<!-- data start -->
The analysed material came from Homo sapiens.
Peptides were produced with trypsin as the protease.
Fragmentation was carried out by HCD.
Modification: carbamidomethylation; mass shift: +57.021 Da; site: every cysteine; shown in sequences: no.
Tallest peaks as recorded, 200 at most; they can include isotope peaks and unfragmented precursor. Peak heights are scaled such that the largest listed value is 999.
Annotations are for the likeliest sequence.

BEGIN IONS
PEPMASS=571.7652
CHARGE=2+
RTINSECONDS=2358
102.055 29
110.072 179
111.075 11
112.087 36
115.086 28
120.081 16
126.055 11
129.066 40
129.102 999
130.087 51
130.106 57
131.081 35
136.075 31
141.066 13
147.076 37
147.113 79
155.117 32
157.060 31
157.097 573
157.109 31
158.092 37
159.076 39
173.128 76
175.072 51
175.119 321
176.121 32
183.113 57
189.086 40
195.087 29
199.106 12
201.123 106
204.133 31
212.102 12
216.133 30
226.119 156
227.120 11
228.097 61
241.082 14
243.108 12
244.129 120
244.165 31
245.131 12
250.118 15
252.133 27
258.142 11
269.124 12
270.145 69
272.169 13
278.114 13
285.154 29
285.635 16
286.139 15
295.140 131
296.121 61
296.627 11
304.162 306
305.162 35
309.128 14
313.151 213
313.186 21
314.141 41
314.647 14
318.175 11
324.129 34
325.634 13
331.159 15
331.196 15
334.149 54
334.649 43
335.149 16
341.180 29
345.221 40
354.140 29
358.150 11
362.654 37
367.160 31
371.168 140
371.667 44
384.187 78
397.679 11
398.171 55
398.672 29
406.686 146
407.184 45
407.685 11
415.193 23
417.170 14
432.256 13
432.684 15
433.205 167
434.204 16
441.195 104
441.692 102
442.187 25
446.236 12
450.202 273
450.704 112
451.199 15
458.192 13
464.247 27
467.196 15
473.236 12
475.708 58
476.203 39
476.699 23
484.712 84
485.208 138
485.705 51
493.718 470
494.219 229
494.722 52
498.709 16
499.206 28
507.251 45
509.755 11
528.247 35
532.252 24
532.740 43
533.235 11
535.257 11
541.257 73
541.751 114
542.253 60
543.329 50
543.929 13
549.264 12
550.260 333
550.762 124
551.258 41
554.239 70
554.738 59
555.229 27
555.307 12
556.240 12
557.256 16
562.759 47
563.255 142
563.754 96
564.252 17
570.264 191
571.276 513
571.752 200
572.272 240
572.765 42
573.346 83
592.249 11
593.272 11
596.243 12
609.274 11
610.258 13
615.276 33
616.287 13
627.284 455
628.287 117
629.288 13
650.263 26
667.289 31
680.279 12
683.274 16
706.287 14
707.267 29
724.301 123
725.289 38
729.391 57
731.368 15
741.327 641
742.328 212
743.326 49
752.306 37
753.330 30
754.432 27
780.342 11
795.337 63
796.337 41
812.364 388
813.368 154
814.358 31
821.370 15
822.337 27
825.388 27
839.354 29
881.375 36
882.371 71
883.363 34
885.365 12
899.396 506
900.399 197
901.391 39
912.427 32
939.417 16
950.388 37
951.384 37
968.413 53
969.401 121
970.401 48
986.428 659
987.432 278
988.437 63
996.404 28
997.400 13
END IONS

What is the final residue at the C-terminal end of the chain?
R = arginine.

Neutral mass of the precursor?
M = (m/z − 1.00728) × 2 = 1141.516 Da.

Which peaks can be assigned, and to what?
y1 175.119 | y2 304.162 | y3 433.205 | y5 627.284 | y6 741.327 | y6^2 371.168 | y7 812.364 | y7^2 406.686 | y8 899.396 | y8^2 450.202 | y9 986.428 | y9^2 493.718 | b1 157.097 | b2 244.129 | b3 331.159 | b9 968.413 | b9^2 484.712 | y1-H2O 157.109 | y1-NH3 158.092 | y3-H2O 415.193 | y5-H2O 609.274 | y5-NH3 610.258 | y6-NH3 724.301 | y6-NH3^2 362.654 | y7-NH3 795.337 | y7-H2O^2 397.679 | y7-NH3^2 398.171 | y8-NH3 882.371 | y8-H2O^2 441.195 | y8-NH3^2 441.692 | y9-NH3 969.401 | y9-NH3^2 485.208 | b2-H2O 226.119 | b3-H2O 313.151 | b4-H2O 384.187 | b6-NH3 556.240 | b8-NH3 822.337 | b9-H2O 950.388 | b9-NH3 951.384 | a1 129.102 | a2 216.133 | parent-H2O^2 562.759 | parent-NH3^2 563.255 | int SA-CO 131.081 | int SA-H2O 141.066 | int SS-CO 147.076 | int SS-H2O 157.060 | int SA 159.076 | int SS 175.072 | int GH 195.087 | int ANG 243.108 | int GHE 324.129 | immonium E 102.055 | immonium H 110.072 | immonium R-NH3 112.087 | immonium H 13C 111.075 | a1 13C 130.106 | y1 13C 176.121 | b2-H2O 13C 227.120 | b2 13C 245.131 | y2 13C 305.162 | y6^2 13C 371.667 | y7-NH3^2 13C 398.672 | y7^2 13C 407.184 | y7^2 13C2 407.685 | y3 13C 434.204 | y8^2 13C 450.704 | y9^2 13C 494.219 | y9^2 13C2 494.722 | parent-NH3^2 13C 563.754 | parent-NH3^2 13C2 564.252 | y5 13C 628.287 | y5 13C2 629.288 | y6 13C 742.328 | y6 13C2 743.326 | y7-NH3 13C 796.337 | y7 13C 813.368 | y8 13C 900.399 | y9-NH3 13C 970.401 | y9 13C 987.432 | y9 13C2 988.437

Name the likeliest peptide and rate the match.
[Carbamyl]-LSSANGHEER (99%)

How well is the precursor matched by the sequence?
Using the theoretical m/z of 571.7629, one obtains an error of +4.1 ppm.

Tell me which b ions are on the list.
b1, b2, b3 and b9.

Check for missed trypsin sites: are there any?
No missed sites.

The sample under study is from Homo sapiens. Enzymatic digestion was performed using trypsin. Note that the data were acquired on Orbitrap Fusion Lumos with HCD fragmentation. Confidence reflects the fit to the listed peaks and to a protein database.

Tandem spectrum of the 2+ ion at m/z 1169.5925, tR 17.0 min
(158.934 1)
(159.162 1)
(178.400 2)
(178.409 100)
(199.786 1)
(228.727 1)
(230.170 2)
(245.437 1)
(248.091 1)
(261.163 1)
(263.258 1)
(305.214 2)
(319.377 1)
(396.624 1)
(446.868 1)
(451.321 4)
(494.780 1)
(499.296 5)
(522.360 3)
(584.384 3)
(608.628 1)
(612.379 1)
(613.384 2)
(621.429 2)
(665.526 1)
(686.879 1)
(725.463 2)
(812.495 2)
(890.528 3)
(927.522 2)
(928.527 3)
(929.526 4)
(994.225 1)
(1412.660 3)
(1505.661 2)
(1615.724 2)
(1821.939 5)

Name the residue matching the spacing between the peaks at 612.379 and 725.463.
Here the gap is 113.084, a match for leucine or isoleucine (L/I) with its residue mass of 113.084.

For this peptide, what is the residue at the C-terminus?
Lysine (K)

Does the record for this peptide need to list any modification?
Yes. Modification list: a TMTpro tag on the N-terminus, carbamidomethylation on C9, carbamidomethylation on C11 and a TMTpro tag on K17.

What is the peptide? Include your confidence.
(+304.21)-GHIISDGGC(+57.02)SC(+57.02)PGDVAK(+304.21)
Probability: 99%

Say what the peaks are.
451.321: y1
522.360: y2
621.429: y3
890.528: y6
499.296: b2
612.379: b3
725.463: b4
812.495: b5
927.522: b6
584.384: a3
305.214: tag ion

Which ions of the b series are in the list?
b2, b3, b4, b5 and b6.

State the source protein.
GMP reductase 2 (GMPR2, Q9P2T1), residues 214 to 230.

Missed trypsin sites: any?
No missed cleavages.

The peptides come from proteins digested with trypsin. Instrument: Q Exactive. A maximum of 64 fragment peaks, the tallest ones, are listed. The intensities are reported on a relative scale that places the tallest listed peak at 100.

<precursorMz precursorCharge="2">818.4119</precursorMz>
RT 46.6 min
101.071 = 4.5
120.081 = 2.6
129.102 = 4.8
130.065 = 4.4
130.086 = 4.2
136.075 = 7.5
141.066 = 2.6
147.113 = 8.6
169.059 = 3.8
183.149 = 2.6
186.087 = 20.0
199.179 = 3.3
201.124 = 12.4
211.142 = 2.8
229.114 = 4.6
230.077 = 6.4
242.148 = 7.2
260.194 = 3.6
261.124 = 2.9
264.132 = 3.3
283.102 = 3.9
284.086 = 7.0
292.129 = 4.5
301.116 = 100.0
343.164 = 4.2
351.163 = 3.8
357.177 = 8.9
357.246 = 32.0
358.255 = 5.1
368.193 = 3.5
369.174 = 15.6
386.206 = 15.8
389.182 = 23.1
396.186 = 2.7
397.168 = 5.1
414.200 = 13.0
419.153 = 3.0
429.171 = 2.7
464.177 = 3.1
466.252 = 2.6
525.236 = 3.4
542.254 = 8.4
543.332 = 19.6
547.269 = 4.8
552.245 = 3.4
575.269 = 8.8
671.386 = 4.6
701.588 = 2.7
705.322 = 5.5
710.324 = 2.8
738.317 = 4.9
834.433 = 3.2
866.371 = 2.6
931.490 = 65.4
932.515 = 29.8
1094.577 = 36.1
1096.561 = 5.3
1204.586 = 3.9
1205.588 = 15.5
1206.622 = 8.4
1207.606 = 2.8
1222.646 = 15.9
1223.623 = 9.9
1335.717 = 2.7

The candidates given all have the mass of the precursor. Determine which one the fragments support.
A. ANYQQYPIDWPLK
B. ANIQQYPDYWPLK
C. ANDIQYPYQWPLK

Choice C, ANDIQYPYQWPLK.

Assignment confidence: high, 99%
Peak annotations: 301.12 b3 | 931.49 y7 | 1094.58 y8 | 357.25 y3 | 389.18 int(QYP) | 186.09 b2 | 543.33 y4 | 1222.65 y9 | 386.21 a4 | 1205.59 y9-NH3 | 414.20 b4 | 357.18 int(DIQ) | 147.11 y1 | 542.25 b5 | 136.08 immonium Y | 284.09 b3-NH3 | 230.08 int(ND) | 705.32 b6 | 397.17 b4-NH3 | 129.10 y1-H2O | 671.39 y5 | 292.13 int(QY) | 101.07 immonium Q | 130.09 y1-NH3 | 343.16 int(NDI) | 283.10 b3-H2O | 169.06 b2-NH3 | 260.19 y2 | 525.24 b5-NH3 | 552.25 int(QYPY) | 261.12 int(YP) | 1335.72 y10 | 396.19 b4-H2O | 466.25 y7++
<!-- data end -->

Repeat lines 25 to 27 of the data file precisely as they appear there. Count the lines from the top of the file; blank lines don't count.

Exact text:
147.076 37
147.113 79
155.117 32